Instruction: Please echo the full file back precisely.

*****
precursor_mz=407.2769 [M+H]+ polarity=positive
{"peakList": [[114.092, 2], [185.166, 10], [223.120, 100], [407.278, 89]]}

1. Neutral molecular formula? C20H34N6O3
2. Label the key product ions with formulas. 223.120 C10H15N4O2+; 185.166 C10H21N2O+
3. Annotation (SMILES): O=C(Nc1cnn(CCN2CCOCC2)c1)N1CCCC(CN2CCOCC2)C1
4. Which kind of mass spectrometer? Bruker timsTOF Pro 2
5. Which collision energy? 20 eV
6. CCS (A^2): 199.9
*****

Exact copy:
precursor_mz=407.2769 [M+H]+ polarity=positive
{"peakList": [[114.092, 2], [185.166, 10], [223.120, 100], [407.278, 89]]}

1. Neutral molecular formula? C20H34N6O3
2. Label the key product ions with formulas. 223.120 C10H15N4O2+; 185.166 C10H21N2O+
3. Annotation (SMILES): O=C(Nc1cnn(CCN2CCOCC2)c1)N1CCCC(CN2CCOCC2)C1
4. Which kind of mass spectrometer? Bruker timsTOF Pro 2
5. Which collision energy? 20 eV
6. CCS (A^2): 199.9